It’s a gorgeous time of year when things are abloom. Many of us suffer from irritation and allergies to these months as pollens and particles float around and trigger allergic response. Not so beautiful when our families (over)react to pollen. Thing is, there’s also the fact that cold season isn’t quite over and the exact cause of that runny nose your child is dealing with may be hard to decipher. One hint that it’s allergies and not a cold: do you, your spouse or any of your other children suffer from seasonal allergies? Unfortunately if so, there’s a 25% chance your child will too. That said, the likelihood more than doubles when both parents deal with allergies on a seasonal basis. Watch the video above for tips on telling the difference between hay fever & the common cold and when to be on the lookout for the former.
Allergies Or A Cold This Time Of Year
- This is common: 1 in 5 Americans have allergies at some point in their life so allergies and over-reacting immune systems are a part of many families. Hay fever is the most common allergy in America and can easily be treated with avoidance to allergens (avoid parks when irritating pollens around and/or take a shower when you get home from the park and wipe those pollen allergens off!), OTC medications, and sometimes additional prescription medications. Most children with hay fever only need allergy medicines during seasonal bursts but some children benefit from year-long treatment because of allergies to multiple things. Here’s more on OTC medications used to treat allergies.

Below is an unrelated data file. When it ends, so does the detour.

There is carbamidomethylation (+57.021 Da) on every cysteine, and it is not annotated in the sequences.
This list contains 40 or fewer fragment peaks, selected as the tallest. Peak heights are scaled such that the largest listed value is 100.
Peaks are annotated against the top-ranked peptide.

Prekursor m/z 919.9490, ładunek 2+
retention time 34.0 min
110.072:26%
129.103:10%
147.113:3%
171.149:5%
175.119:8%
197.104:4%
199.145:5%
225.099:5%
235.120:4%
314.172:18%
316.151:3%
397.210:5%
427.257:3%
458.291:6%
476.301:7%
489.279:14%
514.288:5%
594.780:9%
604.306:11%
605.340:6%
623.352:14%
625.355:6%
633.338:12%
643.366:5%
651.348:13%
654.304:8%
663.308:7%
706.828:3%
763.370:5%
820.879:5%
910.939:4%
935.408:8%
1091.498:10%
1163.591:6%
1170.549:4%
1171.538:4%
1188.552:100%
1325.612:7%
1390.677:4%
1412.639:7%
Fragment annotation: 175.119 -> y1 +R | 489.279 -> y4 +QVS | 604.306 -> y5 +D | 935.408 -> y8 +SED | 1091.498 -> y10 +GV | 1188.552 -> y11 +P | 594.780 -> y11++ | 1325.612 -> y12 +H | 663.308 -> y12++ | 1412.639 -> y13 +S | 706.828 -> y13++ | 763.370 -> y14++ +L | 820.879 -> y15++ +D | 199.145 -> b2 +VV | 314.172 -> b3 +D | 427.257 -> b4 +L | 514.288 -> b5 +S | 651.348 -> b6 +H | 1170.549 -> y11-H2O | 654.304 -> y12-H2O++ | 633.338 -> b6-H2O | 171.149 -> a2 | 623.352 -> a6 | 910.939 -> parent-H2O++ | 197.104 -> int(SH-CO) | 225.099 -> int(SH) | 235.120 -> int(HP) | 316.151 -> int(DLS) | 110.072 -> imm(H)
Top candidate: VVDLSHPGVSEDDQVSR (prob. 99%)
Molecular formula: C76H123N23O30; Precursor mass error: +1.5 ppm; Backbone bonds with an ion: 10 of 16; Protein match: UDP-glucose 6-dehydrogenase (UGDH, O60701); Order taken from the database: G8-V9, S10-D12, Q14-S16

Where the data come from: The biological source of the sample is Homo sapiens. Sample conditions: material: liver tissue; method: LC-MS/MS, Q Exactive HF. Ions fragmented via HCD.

- Often allergy symptoms change with age; allergy symptoms can accelerate during young childhood but then often subside and diminish as you age into adulthood. Talk with your child’s nurse, PA, or physician if you’re concerned about their symptoms or their trend in symptoms as they age.
- Read medication labels for ingredients in allergy medications. Use the lowest dose possible to treat symptoms and talk with your child’s clinician if any questions about dosing. If your child is under age 6, check in at the physician’s office before doing a trial of an OTC antihistamine. If over-the-counter medications don’t improve symptoms or suffering, don’t panic — if the cause of symptoms are allergic there are prescriptions and many environmental changes you can make to improve your child’s discomfort.
This post was written in partnership with knowyourOTCs.org. In exchange for our ongoing partnership helping families understand how to use (and dispose of!) OTC (over-the-counter) medicines safely they have made a contribution to Digital Health at Seattle Children’s for our work in innovation. I like the Know Your OTCs tagline, “Take your healthcare personally.” You can follow @KnowYourOTCs #KnowYourOTCs for more info on health and wellness.